This function performs multiple imputation (MI) with the Approximate Bayesian Bootstrap (ABB) of Rubin and Schenker (1986).

1 | ```
ABB(X, K=1)
``` |

`X` |
This is a vector or matrix of data that must include both
observed and missing values. When |

`K` |
This is the number of imputations. |

The Approximate Bayesian Bootstrap (ABB) is a modified form of the
`BayesianBootstrap`

(Rubin, 1981) that is used for
multiple imputation (MI). Imputation is a family of statistical
methods for replacing missing values with estimates. Introduced by
Rubin and Schenker (1986) and Rubin (1987), MI is a family of
imputation methods that includes multiple estimates, and therefore
includes variability of the estimates.

The data, *X*, are assumed to be independent and
identically distributed (IID), contain both observed and missing
values, and its missing values are assumed to be ignorable (meaning
enough information is available in the data that the missingness
mechanism can be ignored, if the information is used properly) and
Missing Completely At Random (MCAR). When `ABB`

is used in
conjunction with a propensity score (described below), missing values
may be Missing At Random (MAR).

`ABB`

does not add auxiliary information, but performs imputation
with two sampling (with replacement) steps. First,
*X_star_obs* is sampled from
*X_obs*. Then,
*X_star_mis* is sampled from
*X_star_obs*. The result is a sample of
the posterior predictive distribution of
*(X_mis|X_obs)*. The first
sampling step is also known as hotdeck imputation, and the second
sampling step changes the variance. Since auxiliary information is not
included, `ABB`

is appropriate for missing values that are
ignorable and MCAR.

Auxiliary information may be included in the process of imputation by
introducing a propensity score (Rosenbaum and Rubin, 1983; Rosenbaum
and Rubin, 1984), which is an estimate of the probability of
missingness. The propensity score is often the result of a binary
logit model, where missingness is predicted as a function of other
variables. The propensity scores are discretized into quantile-based
groups, usually quintiles. Each quintile must have both observed and
missing values. `ABB`

is applied to each quintile. This is called
within-class imputation. It is assumed that the missing mechanism
depends only on the variables used to estimate the propensity score.

With *K=1*, `ABB`

may be used in MCMC, such as in
`LaplacesDemon`

, more commonly along with a propensity
score for missingness. MI is performed, despite *K=1*, because
imputation occurs at each MCMC iteration. The practical advantage of
this form of imputation is the ease with which it may be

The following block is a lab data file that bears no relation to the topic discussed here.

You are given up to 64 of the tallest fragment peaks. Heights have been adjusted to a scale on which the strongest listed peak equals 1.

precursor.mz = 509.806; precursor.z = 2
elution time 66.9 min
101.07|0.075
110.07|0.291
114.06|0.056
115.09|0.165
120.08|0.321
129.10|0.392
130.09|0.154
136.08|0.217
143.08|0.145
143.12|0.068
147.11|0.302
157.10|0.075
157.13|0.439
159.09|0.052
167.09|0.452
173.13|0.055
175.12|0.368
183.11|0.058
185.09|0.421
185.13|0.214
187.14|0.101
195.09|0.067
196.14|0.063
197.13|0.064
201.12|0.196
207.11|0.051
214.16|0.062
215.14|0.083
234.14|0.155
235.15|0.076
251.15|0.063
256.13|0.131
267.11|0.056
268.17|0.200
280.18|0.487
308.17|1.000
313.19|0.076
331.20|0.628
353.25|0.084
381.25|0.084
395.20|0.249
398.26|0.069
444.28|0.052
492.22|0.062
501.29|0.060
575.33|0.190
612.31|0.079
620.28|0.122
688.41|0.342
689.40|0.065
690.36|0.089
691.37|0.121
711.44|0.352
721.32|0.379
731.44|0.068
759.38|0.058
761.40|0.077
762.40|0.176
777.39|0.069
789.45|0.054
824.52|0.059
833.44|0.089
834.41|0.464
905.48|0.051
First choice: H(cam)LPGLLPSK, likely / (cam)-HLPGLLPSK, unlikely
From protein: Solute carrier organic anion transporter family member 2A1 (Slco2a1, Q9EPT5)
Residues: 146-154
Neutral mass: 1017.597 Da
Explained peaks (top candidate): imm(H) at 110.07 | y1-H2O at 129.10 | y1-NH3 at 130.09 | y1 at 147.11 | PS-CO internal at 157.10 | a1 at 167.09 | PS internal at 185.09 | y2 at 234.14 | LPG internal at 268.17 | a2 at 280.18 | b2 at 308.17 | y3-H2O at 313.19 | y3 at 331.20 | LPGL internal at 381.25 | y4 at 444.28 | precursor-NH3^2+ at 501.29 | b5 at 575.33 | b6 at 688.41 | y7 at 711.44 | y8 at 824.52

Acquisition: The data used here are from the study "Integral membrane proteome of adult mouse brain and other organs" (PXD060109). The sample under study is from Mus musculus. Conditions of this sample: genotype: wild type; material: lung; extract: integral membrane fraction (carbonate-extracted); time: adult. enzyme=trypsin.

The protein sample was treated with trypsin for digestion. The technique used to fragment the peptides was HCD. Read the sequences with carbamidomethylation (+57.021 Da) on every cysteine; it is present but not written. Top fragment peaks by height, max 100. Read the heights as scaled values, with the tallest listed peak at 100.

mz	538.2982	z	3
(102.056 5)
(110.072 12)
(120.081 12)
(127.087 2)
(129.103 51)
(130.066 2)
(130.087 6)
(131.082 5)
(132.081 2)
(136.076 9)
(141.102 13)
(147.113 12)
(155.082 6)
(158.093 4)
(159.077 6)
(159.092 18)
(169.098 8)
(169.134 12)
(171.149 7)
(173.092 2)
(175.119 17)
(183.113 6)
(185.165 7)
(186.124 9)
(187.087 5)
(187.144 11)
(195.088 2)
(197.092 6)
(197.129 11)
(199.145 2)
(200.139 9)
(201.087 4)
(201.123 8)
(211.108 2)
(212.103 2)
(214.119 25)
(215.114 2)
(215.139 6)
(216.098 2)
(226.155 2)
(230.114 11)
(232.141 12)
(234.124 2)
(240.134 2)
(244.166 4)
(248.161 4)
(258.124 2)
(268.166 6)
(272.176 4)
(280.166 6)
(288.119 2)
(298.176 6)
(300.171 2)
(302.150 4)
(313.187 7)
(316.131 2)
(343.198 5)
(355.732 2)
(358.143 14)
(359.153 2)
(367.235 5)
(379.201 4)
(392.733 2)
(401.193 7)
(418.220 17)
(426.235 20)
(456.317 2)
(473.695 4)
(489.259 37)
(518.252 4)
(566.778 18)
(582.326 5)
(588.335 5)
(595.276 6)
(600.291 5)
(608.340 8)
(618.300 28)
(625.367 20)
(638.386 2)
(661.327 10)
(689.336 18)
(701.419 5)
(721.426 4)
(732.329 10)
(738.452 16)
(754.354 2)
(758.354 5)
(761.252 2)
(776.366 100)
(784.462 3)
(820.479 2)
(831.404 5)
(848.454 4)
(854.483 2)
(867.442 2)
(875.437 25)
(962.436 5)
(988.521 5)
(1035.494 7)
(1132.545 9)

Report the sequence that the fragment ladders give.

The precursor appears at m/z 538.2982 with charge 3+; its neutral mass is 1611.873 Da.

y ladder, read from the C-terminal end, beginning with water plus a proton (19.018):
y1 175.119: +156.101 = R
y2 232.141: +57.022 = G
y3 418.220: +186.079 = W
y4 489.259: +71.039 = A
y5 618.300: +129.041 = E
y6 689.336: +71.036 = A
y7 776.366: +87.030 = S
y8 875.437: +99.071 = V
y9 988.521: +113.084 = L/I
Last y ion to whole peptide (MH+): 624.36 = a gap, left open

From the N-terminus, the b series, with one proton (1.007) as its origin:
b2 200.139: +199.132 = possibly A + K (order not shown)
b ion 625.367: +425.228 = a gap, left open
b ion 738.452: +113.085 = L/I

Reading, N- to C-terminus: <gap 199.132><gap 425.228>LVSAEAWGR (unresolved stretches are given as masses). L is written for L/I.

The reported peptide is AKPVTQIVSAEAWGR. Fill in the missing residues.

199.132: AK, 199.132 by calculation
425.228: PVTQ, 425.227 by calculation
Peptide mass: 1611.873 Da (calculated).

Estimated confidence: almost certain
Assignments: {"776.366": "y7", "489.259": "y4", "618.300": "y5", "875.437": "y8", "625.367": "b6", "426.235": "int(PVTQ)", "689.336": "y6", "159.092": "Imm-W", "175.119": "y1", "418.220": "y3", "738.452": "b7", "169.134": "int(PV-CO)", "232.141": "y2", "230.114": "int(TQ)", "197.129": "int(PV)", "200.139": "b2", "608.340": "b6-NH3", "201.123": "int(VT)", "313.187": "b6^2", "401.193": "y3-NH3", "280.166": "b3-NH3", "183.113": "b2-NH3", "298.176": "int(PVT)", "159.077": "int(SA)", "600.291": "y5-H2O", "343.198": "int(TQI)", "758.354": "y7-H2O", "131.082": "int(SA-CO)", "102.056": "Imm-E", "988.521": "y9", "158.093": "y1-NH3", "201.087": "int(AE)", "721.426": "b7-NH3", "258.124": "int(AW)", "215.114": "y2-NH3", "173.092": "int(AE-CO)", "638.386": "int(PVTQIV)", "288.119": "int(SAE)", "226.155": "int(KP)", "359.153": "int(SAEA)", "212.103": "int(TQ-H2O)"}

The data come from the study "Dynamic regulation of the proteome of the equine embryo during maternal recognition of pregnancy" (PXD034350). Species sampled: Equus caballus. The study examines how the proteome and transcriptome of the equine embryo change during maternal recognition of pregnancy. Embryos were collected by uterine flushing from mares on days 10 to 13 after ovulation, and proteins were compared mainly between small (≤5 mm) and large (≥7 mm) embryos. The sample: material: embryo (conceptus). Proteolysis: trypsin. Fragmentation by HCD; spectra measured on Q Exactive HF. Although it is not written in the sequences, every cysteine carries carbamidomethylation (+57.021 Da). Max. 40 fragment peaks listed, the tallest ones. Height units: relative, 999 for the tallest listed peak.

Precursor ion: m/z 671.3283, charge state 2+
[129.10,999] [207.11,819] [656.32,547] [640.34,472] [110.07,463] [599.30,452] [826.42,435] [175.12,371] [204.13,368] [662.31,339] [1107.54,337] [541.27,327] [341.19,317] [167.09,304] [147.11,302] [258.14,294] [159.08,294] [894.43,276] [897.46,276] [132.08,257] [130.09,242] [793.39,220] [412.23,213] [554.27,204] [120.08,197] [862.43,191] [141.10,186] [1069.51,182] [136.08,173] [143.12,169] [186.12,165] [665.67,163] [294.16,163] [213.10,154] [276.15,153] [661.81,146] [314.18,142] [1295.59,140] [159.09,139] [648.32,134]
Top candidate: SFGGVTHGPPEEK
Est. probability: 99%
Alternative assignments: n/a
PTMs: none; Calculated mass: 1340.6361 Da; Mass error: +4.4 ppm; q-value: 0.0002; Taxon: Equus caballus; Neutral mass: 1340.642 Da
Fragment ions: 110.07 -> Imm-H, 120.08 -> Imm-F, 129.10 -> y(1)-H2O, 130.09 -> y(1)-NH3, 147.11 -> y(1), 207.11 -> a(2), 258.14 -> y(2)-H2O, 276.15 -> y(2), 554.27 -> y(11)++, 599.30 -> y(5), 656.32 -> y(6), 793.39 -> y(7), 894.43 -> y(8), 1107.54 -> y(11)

implemented. For example, full-likelihood imputation should perform
better, but requires a chain to be updated for each missing value.

An example of a limitation of `ABB`

with propensity scores is to
consider imputing missing values of income from age in a context where
age and income have a positive relationship, and where the highest
incomes are missing systematically. `ABB`

with propensity scores
should impute these highest missing incomes given the highest observed
ages, but is unable to infer beyond the observed data.

ABB has been extended (Parzen et al., 2005) to reduce bias, by
introducing a correction factor that is applied to the MI variance
estimate. This correction may be applied to output from `ABB`

.

This function returns a list with *K* components, one for each set
of imputations. Each component contains a vector of imputations equal
in length to the number of missing values in the data.

`ABB`

does not currently return the mean of the imputations, or
the between-imputation variance or within-imputation variance.

Statisticat, LLC software@bayesian-inference.com

Parzen, M., Lipsitz, S.R., and Fitzmaurice, G.M. (2005). "A Note on
Reducing the Bias of the Approximate Bayesian Bootstrap Imputation
Variance Estimator". *Biometrika*, 92, 4, p. 971–974.

Rosenbaum, P.R. and Rubin, D.B. (1983). "The Central Role of the
Propensity Score in Observational Studies for Causal
Effects". *Biometrika*, 70, p. 41–55.

Rosenbaum, P.R. and Rubin, D.B. (1984). "Reducing Bias in
Observational Studies Using Subclassification in the Propensity
Score". *Journal of the American Statistical Association*, 79,
p. 516–524.

Rubin, D.B. (1981). "The Bayesian Bootstrap". *Annals of
Statistics*, 9, p. 130–134.

Rubin, D.B. (1987). "Multiple Imputation for Nonresponse in Surveys". John Wiley and Sons: New York, NY.

Rubin, D.B. and Schenker, N. (1986). "Multiple Imputation for Interval
Estimation from Simple Random Samples with Ignorable
Nonresponse". *Journal of the American Statistical Association*,
81, p. 366–374.

`BayesianBootstrap`

,
`LaplacesDemon`

, and
`MISS`

.

1 2 3 4 5 6 7 8 9 10 11 12 13 14 15 16 17 18 19 20 21 22 23 24 25 | ```
library(LaplacesDemon)
### Create Data
J <- 10 #Number of variables
m <- 20 #Number of missings
N <- 50 #Number of records
mu <- runif(J, 0, 100)
sigma <- runif(J, 0, 100)
X <- matrix(0, N, J)
for (j in 1:J) X[,j] <- rnorm(N, mu[j], sigma[j])
### Create Missing Values
M1 <- rep(0, N*J)
M2 <- sample(N*J, m)
M1[M2] <- 1
M <- matrix(M1, N, J)
X <- ifelse(M == 1, NA, X)
### Approximate Bayesian Bootstrap
imp <- ABB(X, K=1)
### Replace Missing Values in X (when K=1)
X.imp <- X
X.imp[which(is.na(X.imp))] <- unlist(imp)
X.imp
``` |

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